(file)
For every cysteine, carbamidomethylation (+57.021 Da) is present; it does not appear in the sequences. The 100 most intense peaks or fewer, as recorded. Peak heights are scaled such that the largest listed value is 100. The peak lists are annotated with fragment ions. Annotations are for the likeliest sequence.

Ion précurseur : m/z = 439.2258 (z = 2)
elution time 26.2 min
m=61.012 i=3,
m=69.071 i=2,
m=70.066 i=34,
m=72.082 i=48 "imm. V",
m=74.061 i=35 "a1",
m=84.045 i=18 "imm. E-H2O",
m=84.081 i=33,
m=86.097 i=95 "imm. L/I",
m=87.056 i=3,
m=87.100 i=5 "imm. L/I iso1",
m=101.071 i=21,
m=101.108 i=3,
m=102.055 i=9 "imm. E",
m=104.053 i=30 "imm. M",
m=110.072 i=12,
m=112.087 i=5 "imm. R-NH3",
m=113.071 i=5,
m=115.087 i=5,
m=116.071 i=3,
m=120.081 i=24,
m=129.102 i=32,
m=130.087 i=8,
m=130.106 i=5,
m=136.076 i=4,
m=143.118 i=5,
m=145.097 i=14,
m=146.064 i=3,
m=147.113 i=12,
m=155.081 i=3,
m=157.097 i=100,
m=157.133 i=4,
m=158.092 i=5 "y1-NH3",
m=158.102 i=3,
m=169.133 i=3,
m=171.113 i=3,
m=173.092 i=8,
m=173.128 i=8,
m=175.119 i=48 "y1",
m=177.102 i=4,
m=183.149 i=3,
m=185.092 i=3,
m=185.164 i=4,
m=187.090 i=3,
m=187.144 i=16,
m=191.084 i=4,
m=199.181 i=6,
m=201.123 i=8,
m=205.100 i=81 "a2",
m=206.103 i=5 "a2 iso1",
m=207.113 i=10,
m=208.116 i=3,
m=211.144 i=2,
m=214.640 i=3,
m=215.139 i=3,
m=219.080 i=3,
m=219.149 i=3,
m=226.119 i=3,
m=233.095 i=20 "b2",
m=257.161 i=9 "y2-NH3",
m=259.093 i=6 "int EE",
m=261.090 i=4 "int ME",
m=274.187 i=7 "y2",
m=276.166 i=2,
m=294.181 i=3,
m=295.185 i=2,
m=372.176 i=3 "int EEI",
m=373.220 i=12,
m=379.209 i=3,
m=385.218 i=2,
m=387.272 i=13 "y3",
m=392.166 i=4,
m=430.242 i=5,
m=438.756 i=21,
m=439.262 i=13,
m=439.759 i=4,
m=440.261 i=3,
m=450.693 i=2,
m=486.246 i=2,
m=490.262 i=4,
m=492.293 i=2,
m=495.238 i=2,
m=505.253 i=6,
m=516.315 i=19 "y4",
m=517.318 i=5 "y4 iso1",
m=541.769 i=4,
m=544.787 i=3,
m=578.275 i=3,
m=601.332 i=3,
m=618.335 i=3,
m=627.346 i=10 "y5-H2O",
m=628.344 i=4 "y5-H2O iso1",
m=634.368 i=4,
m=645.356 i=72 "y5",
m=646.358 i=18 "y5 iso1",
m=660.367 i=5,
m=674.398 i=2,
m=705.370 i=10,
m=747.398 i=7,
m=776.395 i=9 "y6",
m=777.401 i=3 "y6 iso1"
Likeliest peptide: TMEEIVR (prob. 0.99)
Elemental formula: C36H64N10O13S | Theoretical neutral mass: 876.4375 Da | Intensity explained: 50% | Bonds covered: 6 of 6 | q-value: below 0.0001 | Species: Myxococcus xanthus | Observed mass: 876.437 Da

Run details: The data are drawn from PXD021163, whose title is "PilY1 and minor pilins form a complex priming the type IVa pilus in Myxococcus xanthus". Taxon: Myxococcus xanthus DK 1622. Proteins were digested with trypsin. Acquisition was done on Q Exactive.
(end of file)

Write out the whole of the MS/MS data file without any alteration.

For every cysteine, carbamidomethylation (+57.021 Da) is present; it does not appear in the sequences. The 100 most intense peaks or fewer, as recorded. Peak heights are scaled such that the largest listed value is 100. The peak lists are annotated with fragment ions. Annotations are for the likeliest sequence.

Ion précurseur : m/z = 439.2258 (z = 2)
elution time 26.2 min
m=61.012 i=3,
m=69.071 i=2,
m=70.066 i=34,
m=72.082 i=48 "imm. V",
m=74.061 i=35 "a1",
m=84.045 i=18 "imm. E-H2O",
m=84.081 i=33,
m=86.097 i=95 "imm. L/I",
m=87.056 i=3,
m=87.100 i=5 "imm. L/I iso1",
m=101.071 i=21,
m=101.108 i=3,
m=102.055 i=9 "imm. E",
m=104.053 i=30 "imm. M",
m=110.072 i=12,
m=112.087 i=5 "imm. R-NH3",
m=113.071 i=5,
m=115.087 i=5,
m=116.071 i=3,
m=120.081 i=24,
m=129.102 i=32,
m=130.087 i=8,
m=130.106 i=5,
m=136.076 i=4,
m=143.118 i=5,
m=145.097 i=14,
m=146.064 i=3,
m=147.113 i=12,
m=155.081 i=3,
m=157.097 i=100,
m=157.133 i=4,
m=158.092 i=5 "y1-NH3",
m=158.102 i=3,
m=169.133 i=3,
m=171.113 i=3,
m=173.092 i=8,
m=173.128 i=8,
m=175.119 i=48 "y1",
m=177.102 i=4,
m=183.149 i=3,
m=185.092 i=3,
m=185.164 i=4,
m=187.090 i=3,
m=187.144 i=16,
m=191.084 i=4,
m=199.181 i=6,
m=201.123 i=8,
m=205.100 i=81 "a2",
m=206.103 i=5 "a2 iso1",
m=207.113 i=10,
m=208.116 i=3,
m=211.144 i=2,
m=214.640 i=3,
m=215.139 i=3,
m=219.080 i=3,
m=219.149 i=3,
m=226.119 i=3,
m=233.095 i=20 "b2",
m=257.161 i=9 "y2-NH3",
m=259.093 i=6 "int EE",
m=261.090 i=4 "int ME",
m=274.187 i=7 "y2",
m=276.166 i=2,
m=294.181 i=3,
m=295.185 i=2,
m=372.176 i=3 "int EEI",
m=373.220 i=12,
m=379.209 i=3,
m=385.218 i=2,
m=387.272 i=13 "y3",
m=392.166 i=4,
m=430.242 i=5,
m=438.756 i=21,
m=439.262 i=13,
m=439.759 i=4,
m=440.261 i=3,
m=450.693 i=2,
m=486.246 i=2,
m=490.262 i=4,
m=492.293 i=2,
m=495.238 i=2,
m=505.253 i=6,
m=516.315 i=19 "y4",
m=517.318 i=5 "y4 iso1",
m=541.769 i=4,
m=544.787 i=3,
m=578.275 i=3,
m=601.332 i=3,
m=618.335 i=3,
m=627.346 i=10 "y5-H2O",
m=628.344 i=4 "y5-H2O iso1",
m=634.368 i=4,
m=645.356 i=72 "y5",
m=646.358 i=18 "y5 iso1",
m=660.367 i=5,
m=674.398 i=2,
m=705.370 i=10,
m=747.398 i=7,
m=776.395 i=9 "y6",
m=777.401 i=3 "y6 iso1"
Likeliest peptide: TMEEIVR (prob. 0.99)
Elemental formula: C36H64N10O13S | Theoretical neutral mass: 876.4375 Da | Intensity explained: 50% | Bonds covered: 6 of 6 | q-value: below 0.0001 | Species: Myxococcus xanthus | Observed mass: 876.437 Da

Run details: The data are drawn from PXD021163, whose title is "PilY1 and minor pilins form a complex priming the type IVa pilus in Myxococcus xanthus". Taxon: Myxococcus xanthus DK 1622. Proteins were digested with trypsin. Acquisition was done on Q Exactive.